Studies of Effectiveness of Learning Networks

 

††††††††††††††††††††††† ††††††††††††††††††††††† ††††††††††† ††††††††††† Copyright, 2010

Starr Roxanne Hiltz, (Hiltz@adm.njit.edu).

Yi Zhang (yxz1847@njit.edu), and

Murray Turoff (Turoff@njit.edu)

 

Department of Information Systems,

College of Computing Sciences,

New Jersey Institute of Technology,

Newark NJ 07102

 

Abstract

 

The WebCenter for Learning Networks Effectiveness Research includes entries for empirical studies of Learning Networks published in refereed journals and conference proceedings. Nineteen of these studies were identified which both measure learning effectiveness for students, and compare ALN to traditional face-to-face courses on the same campus.These studies employ objective measures of student learning (e.g., grades) about as frequently as subjective measures (survey responses by students). The evidence is overwhelming that ALN tends to be as effective or more effective than traditional modes of course delivery, at the university level.

 

Key Words: ALN, Learning Effectiveness Measures, E-Learning, CSCL

 

1.     Creating a knowledge base of ALN research results

 

The first "alpha" version of the WebCenter appeared about the end of January, 2010; and a "beta" version is coming up in October 2010. We have completed the coding of studies and creation of a database for approximately 50 empirical research articles related to the effectiveness of learning networks.†† In this paper, we will summarize those studies that explicitly compare ALN effectiveness to that of traditional courses.

Learning networks are defined as groups of people who use computer networks (the Internet and World Wide Web) to communicate and collaborate in order to build and share knowledge.The emphasis for studies in the database of empirical research is on asynchronous (anytime, anyplace) use of networks, but the project includes studies of courses that emphasize use of synchronous (same time) technology or which compare face-to-face, synchronous and asynchronous learning processes.Secondly, the emphasis will be on post-secondary, for-credit courses, but information will also be collected about studies of the use of ALN in pre-college courses and in continuing professional education (not for academic credit) courses or learning communities.Effectiveness is defined in this project to focus on both learning outcomes for students, and positive or negative impacts on faculty.To the extent that other measures of effectiveness are reported in empirical studies (e.g., fiscal impacts on educational institutions, cost-benefit analysis, or societal level impacts in terms of educational access and equity), they will be included in a separate database of "other papers" to be created in the future.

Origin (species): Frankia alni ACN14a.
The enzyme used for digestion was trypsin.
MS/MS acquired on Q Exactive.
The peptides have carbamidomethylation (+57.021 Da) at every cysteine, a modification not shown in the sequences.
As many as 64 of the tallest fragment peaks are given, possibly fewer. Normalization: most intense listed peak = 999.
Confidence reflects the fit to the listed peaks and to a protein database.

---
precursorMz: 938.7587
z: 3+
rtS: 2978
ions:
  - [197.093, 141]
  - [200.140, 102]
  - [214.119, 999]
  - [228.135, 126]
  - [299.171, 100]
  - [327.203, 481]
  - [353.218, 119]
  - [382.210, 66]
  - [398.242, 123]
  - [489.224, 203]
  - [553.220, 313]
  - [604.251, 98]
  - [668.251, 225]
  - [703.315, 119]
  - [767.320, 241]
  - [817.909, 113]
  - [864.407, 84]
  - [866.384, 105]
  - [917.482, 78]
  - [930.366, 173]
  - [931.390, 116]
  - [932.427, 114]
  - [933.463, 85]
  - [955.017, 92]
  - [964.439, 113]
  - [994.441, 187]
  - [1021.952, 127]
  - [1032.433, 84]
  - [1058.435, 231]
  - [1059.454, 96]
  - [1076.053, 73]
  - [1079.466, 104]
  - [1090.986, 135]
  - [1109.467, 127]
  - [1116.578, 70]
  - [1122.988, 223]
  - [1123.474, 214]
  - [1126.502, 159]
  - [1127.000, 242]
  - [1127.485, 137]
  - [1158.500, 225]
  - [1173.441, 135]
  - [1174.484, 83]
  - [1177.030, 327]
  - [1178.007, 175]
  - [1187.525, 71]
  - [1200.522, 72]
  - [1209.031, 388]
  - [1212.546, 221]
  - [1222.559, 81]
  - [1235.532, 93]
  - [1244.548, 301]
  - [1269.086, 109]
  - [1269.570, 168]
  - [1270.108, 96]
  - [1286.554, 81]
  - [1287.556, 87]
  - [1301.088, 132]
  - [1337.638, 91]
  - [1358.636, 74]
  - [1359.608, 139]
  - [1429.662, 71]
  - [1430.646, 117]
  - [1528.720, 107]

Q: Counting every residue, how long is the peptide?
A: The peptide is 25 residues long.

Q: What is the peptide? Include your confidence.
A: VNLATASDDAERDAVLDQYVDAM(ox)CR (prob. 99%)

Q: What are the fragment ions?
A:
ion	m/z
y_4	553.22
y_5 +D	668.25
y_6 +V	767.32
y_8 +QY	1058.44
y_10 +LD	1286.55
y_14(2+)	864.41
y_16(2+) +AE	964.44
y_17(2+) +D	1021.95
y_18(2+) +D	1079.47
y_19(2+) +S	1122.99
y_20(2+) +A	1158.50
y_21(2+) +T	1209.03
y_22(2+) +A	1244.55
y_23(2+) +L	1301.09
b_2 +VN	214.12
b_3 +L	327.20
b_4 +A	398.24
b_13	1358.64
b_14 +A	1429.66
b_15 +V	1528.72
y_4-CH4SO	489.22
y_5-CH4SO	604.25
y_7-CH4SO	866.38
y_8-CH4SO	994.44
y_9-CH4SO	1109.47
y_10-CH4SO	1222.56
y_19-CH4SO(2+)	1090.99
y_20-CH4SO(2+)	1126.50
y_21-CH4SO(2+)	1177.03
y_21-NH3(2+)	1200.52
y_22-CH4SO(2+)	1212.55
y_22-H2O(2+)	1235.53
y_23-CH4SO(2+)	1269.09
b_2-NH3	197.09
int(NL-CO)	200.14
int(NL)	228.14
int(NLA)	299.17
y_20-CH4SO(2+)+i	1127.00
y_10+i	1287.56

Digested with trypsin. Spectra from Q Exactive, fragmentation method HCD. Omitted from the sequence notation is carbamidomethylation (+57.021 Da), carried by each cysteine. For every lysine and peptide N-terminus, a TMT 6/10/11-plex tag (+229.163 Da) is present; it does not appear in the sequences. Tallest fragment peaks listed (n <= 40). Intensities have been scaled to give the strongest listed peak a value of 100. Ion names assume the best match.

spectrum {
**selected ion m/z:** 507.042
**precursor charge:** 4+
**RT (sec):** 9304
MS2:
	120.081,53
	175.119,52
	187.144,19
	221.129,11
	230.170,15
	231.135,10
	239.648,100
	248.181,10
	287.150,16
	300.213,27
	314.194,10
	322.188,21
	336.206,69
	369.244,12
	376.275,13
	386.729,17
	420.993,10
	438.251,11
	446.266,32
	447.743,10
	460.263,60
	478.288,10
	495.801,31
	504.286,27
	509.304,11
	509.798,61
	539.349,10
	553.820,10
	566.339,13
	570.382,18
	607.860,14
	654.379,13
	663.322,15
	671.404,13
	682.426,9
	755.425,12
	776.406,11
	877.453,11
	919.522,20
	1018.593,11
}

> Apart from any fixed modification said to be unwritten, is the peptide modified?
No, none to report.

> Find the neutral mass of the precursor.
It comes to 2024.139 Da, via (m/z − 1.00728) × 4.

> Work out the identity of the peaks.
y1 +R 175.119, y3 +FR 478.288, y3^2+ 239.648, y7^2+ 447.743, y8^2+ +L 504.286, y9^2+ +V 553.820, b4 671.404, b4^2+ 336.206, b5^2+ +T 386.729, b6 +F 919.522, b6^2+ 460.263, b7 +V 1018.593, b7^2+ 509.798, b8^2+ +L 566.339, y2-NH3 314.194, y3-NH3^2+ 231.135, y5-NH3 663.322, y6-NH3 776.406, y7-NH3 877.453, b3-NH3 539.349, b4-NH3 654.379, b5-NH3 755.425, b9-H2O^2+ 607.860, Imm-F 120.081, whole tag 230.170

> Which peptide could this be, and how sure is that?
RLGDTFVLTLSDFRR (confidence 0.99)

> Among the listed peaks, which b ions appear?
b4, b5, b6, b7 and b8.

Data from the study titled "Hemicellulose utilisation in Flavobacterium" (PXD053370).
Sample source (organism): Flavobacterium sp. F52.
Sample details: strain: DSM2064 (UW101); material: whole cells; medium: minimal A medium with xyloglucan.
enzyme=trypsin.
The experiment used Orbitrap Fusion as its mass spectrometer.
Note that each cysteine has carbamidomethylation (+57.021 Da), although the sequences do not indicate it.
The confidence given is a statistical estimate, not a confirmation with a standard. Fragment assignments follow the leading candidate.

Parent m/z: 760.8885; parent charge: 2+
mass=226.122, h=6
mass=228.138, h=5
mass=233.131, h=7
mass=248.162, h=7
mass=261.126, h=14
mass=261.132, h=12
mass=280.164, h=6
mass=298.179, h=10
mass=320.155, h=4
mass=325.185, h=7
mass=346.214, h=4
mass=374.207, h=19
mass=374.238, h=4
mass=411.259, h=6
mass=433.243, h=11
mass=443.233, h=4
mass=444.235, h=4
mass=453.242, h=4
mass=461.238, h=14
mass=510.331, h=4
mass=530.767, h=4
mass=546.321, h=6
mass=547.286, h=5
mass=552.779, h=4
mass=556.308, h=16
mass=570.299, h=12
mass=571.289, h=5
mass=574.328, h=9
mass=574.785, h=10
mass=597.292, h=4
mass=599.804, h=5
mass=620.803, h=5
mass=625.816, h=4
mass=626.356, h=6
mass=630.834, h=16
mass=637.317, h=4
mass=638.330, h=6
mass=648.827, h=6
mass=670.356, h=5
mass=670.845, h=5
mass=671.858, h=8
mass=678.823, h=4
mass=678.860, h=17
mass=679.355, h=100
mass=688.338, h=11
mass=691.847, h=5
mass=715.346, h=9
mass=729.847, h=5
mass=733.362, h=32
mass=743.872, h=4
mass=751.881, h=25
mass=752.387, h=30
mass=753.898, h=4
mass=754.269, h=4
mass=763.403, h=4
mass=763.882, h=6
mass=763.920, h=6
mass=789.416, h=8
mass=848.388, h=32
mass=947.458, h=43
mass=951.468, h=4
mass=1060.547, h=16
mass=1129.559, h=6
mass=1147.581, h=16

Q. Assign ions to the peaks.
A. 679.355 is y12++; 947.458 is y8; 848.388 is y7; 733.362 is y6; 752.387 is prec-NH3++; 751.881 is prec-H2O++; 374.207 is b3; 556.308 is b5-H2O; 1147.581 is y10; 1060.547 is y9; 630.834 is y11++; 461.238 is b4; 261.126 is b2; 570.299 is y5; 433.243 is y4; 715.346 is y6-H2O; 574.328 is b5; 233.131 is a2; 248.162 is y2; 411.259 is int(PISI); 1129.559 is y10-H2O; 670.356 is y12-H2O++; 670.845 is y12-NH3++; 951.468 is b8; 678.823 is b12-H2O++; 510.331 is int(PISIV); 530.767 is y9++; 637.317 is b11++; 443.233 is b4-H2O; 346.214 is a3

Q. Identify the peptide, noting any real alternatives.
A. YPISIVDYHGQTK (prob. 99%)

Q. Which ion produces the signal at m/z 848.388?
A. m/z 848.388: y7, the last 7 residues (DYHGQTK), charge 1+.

1.1            . Criteria for Inclusion in the Published Research List of Papers

 

1.Papers included in the ALNResearch database must be empirical studies of the effectiveness of learning networks and have been published in a refereed journal or conference proceedings, in the English language.They must be full papers, not just extended abstracts. This is operationally defined as at least five pages in length.

 

2.       "Learning networks" technology and pedagogy refers to the use of computer-mediated communication among students as well as between instructor and students, for a substantial part of the course work.They may be used asynchronously and/or synchronously, though we are mainly concerned with courses that include substantial use of asynchronous (anytime) media.They may be used alone or in combination with other media, such as face-to-face lectures, videotapes, Web postings of lecture or reading or tutorial material, etc.Not all web based courses use learning networks; some just post lecture type materials or exams for downloading, do not involve extensive interaction among students in a class, and therefore do not qualify as "learning networks" courses. One synonym for learning networks is "computer-supported cooperative learning" (CSCL).

 

3.       "Effectiveness" is defined as primarily concerned with learning outcomes for students, but also includes effectiveness from the instructor's point of view.It thus includes studies that look at student perceptions, student performance, or faculty perceptions, satisfaction, or performance in this mode of course delivery.